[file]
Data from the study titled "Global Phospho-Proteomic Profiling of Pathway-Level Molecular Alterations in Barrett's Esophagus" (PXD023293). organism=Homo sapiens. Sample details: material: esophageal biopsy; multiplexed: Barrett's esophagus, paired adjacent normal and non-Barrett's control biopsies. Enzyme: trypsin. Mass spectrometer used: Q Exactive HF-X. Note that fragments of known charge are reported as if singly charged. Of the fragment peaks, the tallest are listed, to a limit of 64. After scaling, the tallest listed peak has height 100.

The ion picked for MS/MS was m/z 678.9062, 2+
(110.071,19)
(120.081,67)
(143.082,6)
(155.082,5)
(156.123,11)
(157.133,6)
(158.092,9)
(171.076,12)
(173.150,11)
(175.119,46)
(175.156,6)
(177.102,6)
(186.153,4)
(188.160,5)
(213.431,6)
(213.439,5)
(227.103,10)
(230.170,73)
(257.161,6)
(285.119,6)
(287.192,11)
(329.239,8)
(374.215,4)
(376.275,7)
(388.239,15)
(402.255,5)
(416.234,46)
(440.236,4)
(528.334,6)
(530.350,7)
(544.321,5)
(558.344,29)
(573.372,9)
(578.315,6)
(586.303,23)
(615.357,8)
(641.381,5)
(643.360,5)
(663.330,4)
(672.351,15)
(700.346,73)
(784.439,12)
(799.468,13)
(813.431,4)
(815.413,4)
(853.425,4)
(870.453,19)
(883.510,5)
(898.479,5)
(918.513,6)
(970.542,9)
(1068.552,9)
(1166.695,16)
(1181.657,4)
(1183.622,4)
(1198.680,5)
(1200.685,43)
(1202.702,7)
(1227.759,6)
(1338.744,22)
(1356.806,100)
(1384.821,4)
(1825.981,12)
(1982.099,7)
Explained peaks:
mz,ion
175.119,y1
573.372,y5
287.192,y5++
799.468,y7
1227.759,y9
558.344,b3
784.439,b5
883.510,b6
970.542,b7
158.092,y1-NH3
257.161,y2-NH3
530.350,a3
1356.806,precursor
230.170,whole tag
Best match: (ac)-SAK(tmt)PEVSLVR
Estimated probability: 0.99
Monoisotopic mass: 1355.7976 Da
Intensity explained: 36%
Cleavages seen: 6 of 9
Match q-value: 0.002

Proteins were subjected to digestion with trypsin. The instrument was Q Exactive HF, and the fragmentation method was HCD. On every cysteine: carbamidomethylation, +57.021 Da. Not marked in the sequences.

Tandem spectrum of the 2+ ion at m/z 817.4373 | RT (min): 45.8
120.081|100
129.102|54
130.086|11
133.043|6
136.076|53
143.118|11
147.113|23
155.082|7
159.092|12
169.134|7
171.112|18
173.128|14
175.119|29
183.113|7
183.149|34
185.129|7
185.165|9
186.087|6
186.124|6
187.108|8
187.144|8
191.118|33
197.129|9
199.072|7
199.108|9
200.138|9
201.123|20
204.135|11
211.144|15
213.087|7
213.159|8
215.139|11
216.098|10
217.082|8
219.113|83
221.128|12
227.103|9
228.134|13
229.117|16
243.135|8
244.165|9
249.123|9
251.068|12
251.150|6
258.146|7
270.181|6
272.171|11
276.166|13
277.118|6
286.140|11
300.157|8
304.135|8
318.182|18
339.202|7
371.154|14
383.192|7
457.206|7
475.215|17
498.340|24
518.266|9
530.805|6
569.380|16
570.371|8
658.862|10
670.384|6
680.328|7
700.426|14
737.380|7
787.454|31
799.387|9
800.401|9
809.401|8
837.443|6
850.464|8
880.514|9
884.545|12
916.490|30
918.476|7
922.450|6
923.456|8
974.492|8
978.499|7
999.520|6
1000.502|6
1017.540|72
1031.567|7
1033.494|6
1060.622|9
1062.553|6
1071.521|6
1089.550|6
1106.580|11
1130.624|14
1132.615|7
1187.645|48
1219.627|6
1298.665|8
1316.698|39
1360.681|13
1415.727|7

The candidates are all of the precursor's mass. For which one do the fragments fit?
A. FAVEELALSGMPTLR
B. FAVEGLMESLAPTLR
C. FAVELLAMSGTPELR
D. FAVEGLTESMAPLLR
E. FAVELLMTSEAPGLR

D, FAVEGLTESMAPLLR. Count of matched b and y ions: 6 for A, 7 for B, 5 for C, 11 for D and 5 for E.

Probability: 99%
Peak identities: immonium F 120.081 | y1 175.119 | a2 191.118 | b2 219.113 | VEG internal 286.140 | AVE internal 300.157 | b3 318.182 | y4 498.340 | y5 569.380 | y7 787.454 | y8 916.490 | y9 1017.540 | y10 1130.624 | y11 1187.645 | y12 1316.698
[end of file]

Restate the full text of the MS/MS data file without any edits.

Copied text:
Data from the study titled "Global Phospho-Proteomic Profiling of Pathway-Level Molecular Alterations in Barrett's Esophagus" (PXD023293). organism=Homo sapiens. Sample details: material: esophageal biopsy; multiplexed: Barrett's esophagus, paired adjacent normal and non-Barrett's control biopsies. Enzyme: trypsin. Mass spectrometer used: Q Exactive HF-X. Note that fragments of known charge are reported as if singly charged. Of the fragment peaks, the tallest are listed, to a limit of 64. After scaling, the tallest listed peak has height 100.

The ion picked for MS/MS was m/z 678.9062, 2+
(110.071,19)
(120.081,67)
(143.082,6)
(155.082,5)
(156.123,11)
(157.133,6)
(158.092,9)
(171.076,12)
(173.150,11)
(175.119,46)
(175.156,6)
(177.102,6)
(186.153,4)
(188.160,5)
(213.431,6)
(213.439,5)
(227.103,10)
(230.170,73)
(257.161,6)
(285.119,6)
(287.192,11)
(329.239,8)
(374.215,4)
(376.275,7)
(388.239,15)
(402.255,5)
(416.234,46)
(440.236,4)
(528.334,6)
(530.350,7)
(544.321,5)
(558.344,29)
(573.372,9)
(578.315,6)
(586.303,23)
(615.357,8)
(641.381,5)
(643.360,5)
(663.330,4)
(672.351,15)
(700.346,73)
(784.439,12)
(799.468,13)
(813.431,4)
(815.413,4)
(853.425,4)
(870.453,19)
(883.510,5)
(898.479,5)
(918.513,6)
(970.542,9)
(1068.552,9)
(1166.695,16)
(1181.657,4)
(1183.622,4)
(1198.680,5)
(1200.685,43)
(1202.702,7)
(1227.759,6)
(1338.744,22)
(1356.806,100)
(1384.821,4)
(1825.981,12)
(1982.099,7)
Explained peaks:
mz,ion
175.119,y1
573.372,y5
287.192,y5++
799.468,y7
1227.759,y9
558.344,b3
784.439,b5
883.510,b6
970.542,b7
158.092,y1-NH3
257.161,y2-NH3
530.350,a3
1356.806,precursor
230.170,whole tag
Best match: (ac)-SAK(tmt)PEVSLVR
Estimated probability: 0.99
Monoisotopic mass: 1355.7976 Da
Intensity explained: 36%
Cleavages seen: 6 of 9
Match q-value: 0.002

Proteins were subjected to digestion with trypsin. The instrument was Q Exactive HF, and the fragmentation method was HCD. On every cysteine: carbamidomethylation, +57.021 Da. Not marked in the sequences.

Tandem spectrum of the 2+ ion at m/z 817.4373 | RT (min): 45.8
120.081|100
129.102|54
130.086|11
133.043|6
136.076|53
143.118|11
147.113|23
155.082|7
159.092|12
169.134|7
171.112|18
173.128|14
175.119|29
183.113|7
183.149|34
185.129|7
185.165|9
186.087|6
186.124|6
187.108|8
187.144|8
191.118|33
197.129|9
199.072|7
199.108|9
200.138|9
201.123|20
204.135|11
211.144|15
213.087|7
213.159|8
215.139|11
216.098|10
217.082|8
219.113|83
221.128|12
227.103|9
228.134|13
229.117|16
243.135|8
244.165|9
249.123|9
251.068|12
251.150|6
258.146|7
270.181|6
272.171|11
276.166|13
277.118|6
286.140|11
300.157|8
304.135|8
318.182|18
339.202|7
371.154|14
383.192|7
457.206|7
475.215|17
498.340|24
518.266|9
530.805|6
569.380|16
570.371|8
658.862|10
670.384|6
680.328|7
700.426|14
737.380|7
787.454|31
799.387|9
800.401|9
809.401|8
837.443|6
850.464|8
880.514|9
884.545|12
916.490|30
918.476|7
922.450|6
923.456|8
974.492|8
978.499|7
999.520|6
1000.502|6
1017.540|72
1031.567|7
1033.494|6
1060.622|9
1062.553|6
1071.521|6
1089.550|6
1106.580|11
1130.624|14
1132.615|7
1187.645|48
1219.627|6
1298.665|8
1316.698|39
1360.681|13
1415.727|7

The candidates are all of the precursor's mass. For which one do the fragments fit?
A. FAVEELALSGMPTLR
B. FAVEGLMESLAPTLR
C. FAVELLAMSGTPELR
D. FAVEGLTESMAPLLR
E. FAVELLMTSEAPGLR

D, FAVEGLTESMAPLLR. Count of matched b and y ions: 6 for A, 7 for B, 5 for C, 11 for D and 5 for E.

Probability: 99%
Peak identities: immonium F 120.081 | y1 175.119 | a2 191.118 | b2 219.113 | VEG internal 286.140 | AVE internal 300.157 | b3 318.182 | y4 498.340 | y5 569.380 | y7 787.454 | y8 916.490 | y9 1017.540 | y10 1130.624 | y11 1187.645 | y12 1316.698